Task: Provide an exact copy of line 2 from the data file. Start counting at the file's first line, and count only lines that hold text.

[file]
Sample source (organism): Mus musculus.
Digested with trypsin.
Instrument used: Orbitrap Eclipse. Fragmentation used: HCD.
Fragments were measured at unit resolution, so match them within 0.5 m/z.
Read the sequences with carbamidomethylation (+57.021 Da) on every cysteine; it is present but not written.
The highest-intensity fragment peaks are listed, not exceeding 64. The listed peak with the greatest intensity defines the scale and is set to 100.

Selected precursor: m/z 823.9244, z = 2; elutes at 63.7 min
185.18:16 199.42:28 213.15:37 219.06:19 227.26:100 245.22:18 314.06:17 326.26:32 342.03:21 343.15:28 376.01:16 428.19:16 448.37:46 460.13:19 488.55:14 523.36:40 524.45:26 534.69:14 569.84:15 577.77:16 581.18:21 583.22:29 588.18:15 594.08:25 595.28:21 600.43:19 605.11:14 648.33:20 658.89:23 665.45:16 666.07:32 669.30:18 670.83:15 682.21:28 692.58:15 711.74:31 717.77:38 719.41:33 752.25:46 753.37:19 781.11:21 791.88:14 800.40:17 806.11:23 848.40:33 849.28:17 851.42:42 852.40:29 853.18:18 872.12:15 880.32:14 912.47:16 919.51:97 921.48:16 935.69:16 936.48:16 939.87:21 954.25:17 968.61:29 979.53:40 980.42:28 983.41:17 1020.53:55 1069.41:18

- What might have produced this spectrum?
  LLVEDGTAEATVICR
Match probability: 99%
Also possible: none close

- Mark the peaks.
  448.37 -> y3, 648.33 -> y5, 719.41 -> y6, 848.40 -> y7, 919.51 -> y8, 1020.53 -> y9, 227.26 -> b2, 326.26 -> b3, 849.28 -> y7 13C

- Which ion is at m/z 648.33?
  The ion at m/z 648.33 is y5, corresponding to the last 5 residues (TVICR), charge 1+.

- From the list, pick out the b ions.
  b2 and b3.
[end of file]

Digested with trypsin.